That morning, the idea crossed Mary’s mind that she would never again see the sun pouring down like a shower of corn. It was raining, drops crashing blindly against the earth, the roof quivering after each thunder.
Like she did every morning, Mary fixed some coffee and sat in the kitchen to drink it and to admire the avocado tree she had planted on her patio — a tree that had never given her a single avocado.
“I don’t know if I can wait another thirty years for your avocados,” she exhaled. But the tree was busy fighting a battle with the wind and with the fat drops that were chopping its leaves and shredding its branches. Mary felt the same drops in her bones, pounding.
Maybe the phone rang that morning, but maybe Mary didn’t want to be on the phone. Maybe the tree, fed by the river, was in fact a hand coming down to earth to wave hello and a final goodbye to Mary, as she used to tell Clara, the nun from San Martin Hospice who took care of her on Tuesdays, Thursdays and Saturdays.
Full of memories, she finished her coffee and turned on the little black radio she had perched on the windowsill. She forgot the rain for a moment, caught up in the lyrics that she would never forget, the ones about the star that learned to fly low, close to the earth so her lover could touch her. “He touches her with his naked hand, slow…” Mary hummed, smiling. Life wasn’t that bad, after all; the rain was just a dance partner for lonely hearts, a partner that wouldn’t abandon Mary Compas, the Queen of the Baralt Cabaret, on a Saturday morning after being diagnosed with a disease too ugly to be aired in the family. She was only depressed, not sick. Or she was sick, but not depressed.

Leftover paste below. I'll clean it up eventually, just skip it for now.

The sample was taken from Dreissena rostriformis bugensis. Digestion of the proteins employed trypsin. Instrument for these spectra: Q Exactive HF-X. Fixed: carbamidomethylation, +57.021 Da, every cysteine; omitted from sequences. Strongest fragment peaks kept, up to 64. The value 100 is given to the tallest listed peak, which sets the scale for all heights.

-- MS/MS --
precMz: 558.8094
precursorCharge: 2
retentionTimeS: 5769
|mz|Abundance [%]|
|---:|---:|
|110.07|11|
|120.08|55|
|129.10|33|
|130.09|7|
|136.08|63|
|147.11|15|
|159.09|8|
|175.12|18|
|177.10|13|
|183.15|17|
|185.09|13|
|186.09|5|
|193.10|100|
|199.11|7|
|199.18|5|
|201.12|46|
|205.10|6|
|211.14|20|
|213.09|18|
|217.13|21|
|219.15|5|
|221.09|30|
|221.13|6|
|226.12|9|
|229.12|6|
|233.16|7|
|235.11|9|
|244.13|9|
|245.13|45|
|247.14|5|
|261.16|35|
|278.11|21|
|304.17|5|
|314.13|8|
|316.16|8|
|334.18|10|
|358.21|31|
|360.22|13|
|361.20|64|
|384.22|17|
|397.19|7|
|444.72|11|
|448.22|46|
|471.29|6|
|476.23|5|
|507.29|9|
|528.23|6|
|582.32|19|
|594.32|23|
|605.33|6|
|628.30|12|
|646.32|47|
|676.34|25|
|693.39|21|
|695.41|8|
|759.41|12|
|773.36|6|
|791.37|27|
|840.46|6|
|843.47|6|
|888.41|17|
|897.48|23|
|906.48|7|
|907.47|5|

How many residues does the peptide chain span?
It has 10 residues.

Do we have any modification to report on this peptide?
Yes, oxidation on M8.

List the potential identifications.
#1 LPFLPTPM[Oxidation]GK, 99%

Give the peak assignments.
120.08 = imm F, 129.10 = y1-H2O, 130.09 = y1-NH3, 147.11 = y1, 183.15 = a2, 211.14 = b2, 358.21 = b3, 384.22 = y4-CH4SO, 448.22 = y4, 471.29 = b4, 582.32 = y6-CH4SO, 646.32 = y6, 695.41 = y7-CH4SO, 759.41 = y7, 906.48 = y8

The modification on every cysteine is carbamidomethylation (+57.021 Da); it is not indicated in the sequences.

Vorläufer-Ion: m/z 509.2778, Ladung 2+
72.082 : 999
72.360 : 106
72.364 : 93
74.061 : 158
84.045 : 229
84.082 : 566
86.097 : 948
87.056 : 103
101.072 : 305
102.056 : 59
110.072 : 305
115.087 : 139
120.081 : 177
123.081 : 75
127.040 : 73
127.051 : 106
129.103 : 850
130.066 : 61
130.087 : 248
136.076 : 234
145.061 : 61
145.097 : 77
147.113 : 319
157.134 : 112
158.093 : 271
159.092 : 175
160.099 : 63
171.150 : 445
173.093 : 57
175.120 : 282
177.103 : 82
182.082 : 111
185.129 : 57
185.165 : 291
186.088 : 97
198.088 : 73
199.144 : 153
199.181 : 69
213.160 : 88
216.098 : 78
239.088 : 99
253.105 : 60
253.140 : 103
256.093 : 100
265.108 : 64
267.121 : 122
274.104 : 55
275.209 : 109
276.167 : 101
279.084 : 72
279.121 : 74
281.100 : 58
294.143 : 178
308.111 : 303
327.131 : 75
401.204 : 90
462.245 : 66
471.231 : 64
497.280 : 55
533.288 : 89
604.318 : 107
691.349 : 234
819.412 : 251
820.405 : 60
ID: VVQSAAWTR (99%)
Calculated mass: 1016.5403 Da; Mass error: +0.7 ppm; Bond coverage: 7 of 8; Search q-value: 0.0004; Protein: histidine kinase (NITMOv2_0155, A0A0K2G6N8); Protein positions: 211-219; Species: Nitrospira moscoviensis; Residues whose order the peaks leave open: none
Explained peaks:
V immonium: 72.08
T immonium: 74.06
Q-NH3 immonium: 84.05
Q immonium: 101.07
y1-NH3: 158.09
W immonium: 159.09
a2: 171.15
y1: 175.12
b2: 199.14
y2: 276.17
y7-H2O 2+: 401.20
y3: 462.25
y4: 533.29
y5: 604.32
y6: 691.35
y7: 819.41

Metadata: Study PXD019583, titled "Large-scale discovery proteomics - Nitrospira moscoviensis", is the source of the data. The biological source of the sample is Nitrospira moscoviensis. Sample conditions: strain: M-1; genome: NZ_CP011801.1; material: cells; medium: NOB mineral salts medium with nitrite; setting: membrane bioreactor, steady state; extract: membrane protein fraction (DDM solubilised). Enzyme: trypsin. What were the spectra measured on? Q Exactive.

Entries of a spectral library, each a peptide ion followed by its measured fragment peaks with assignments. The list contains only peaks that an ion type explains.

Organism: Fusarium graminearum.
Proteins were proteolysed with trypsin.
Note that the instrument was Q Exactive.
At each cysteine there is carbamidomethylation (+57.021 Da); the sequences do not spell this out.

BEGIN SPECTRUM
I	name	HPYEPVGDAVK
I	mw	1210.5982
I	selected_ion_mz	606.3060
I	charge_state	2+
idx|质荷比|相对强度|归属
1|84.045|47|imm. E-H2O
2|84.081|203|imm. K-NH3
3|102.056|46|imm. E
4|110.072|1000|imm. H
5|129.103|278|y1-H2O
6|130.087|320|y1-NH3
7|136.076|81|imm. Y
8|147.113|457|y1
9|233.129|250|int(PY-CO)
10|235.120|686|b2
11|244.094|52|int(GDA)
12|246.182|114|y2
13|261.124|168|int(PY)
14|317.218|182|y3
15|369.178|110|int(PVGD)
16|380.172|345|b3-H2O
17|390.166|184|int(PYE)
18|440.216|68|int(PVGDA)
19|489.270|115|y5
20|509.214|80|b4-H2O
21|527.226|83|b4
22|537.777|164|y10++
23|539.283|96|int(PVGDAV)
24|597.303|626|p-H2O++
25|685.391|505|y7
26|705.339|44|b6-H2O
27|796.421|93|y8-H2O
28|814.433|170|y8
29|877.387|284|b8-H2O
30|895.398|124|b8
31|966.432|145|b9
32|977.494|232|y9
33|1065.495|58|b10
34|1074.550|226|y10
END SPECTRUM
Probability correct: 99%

Happiness was a smokescreen that hid the melancholy behind a gray veil. Gray, like the cloud that had carried along the morning storm which now took out the power with a thunderous boom, silencing the radio.
Sister Clara phoned Mary from the hospice to tell her she couldn’t make it, that the roads were flooded, but there was no answer. In the end, who knows what was on Mary’s mind that morning. Was she sad because of the rain? So let the rain answer. Did she see the first avocado on her tree, finally, and go out to pick it when the river burst its banks? Then let’s wait until the waters settle and ask the tree. It will still be out there, waving.
Photograph by Flickr user emdot, used under a Creative Commons license.
Randy Lugo likes simple stuff like books, sunsets, and bikes. He works as a marketing copywriter during the day and is the author of A Few Bad Jokes and How to Be Confused All the Time. His forthcoming book, Los Polvos Ninjas, has been rewritten several times and, according to him, it hasn’t been published because he is still thinking about turning it into a movie script or just publishing it as a novel. Does his indecisive personality making him an intellectual wonderer? Maybe! In his free time, he participates in epic bicycle rides, wilderness-appreciation hikes and literature odysseys. Follow Randy on Facebook.